inspirations, constraints, painting… Behind the scenes of the manufacture of a pilot’s helmet

Every race weekend, they catch the eye of the public and supporters. A vital accessory in the Formula 1 driver’s kit, helmets have gradually taken on a new dimension to become a platform for personalization and design. Franceinfo: sport takes you into the secrets of the manufacture of these objects, which sometimes touch on works of art.

It all starts with the pilot’s ideas and desires. « We are in constant contact »explains Mark Antar, helmet designer for Lance Stroll (Aston Martin). « As soon as he has a desire, or something he likes, I prepare designs to show him and his team. » Together, designer and pilot then orient their choices to get closer to a final drawing. A natural distribution of tasks for pilots. « I have ideas, but I’m not an artist, I don’t know exactly what it’s going to look like »smiles Formula 2 driver Théo Pourchaire. « And the designers also have references to help me. We collaborate like that »he adds.

The designer also ends up becoming familiar with the habits of the pilot and the essential elements that make up his helmet. « By spending time with them, especially on the phone, I get to know them »explains Adrien Paviot, who works with several drivers on the current Formula 1 grid, but also Théo Pourchaire in F2, or Romain Grosjean, today in IndyCar. « Charles Leclerc is attached to the flag of Monaco, Pierre Gasly has small elements in tribute to friends. »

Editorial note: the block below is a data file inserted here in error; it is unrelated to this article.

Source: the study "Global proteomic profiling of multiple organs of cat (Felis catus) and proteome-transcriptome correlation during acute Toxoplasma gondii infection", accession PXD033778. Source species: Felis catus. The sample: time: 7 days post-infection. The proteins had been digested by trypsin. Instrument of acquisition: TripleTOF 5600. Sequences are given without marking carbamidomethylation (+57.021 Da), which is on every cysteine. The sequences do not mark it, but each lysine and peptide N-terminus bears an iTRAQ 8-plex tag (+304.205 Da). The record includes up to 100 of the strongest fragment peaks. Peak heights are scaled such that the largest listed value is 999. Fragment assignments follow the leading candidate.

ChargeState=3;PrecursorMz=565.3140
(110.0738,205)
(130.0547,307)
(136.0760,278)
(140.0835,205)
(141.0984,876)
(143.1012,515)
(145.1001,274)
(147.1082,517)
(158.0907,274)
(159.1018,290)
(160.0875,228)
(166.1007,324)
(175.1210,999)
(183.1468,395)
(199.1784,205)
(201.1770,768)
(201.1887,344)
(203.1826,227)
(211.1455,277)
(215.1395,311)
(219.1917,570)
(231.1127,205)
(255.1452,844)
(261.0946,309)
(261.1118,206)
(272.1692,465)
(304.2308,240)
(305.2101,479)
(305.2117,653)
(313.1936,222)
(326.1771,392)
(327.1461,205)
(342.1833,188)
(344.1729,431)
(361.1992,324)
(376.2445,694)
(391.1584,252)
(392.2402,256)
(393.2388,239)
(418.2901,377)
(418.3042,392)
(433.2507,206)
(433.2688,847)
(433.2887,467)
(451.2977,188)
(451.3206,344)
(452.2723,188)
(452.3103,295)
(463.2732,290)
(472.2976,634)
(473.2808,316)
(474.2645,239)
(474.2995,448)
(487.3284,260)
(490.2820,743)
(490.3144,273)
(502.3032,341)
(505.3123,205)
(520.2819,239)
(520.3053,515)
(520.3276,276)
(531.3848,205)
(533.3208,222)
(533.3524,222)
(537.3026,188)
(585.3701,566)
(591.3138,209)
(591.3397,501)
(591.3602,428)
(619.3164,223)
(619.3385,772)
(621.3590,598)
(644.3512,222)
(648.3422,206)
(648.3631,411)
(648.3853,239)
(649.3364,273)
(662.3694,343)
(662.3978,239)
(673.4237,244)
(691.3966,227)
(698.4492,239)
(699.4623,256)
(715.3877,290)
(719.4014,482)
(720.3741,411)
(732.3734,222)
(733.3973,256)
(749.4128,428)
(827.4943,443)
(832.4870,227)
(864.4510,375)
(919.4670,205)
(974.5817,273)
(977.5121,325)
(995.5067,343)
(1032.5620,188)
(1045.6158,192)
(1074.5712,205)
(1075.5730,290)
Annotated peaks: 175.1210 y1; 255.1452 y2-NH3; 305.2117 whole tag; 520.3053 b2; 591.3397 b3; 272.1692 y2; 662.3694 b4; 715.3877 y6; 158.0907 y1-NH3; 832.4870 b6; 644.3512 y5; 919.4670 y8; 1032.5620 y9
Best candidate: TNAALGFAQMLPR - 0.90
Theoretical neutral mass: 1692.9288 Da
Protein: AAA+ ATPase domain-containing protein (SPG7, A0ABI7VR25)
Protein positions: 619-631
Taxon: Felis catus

I ask for my colors, my French flag, my initials, the basic things, and for the rest, I trust him.

Theo Pourchaire

at franceinfo: sport

However, communication remains essential to ensure that everything is clear between the stakeholders. « This is not always easy to understand the desires of the pilots »tempers Mark Antar. « For me to figure out what Lance has in mind, it takes a lot of talking and testing to validate everything. » Designers are also there to determine what is feasible, what can be achieved, or what is too difficult to conceptualize.

To feed the creative aspect, they draw their inspiration from everything that surrounds them on a daily basis. « I look at architecture, graphic design, painting »lists Mark Antar, who sees the helmets he designs as a « blank canvas where he can let his imagination run wild. I draw inspiration from everywhere, sometimes it’s a car decoration that will inspire me, sometimes a logo can become the basis of a design. But it can also come from elsewhere, from art for example », abounds Adrien Paviot. Designers rely on 3D digital models to refine the design.

The designers still have to deal with a few constraints, in particular the presence of external elements on the helmets. « There are sometimes problems with the place of sponsors »regrets Valentin Belgy, specialized painter. « You have to deal with that, with the team, with a lot of things that take away freedoms. »

Once the concept has been validated, the helmet is then sent to the « last link in the chain », as Valentin Belgy describes himself. For just over ten years he has been working to give shape to the design and create the finished product. « We have all the final decisions, like the choice of material, then comes the painting », he describes. Everything is handmade, which makes each piece unique.

On the sidelines of all this progress, we must not forget the challenge of time. « At that moment, the noose tightens, between all the organization, the painting, and the time limit of the race », recalls Valentin Belgy. Especially since the seasons, which are getting longer and busier, are reducing work periods for designers and painters. After this race against the clock, the helmets can then accompany the pilots in another event: that of the track.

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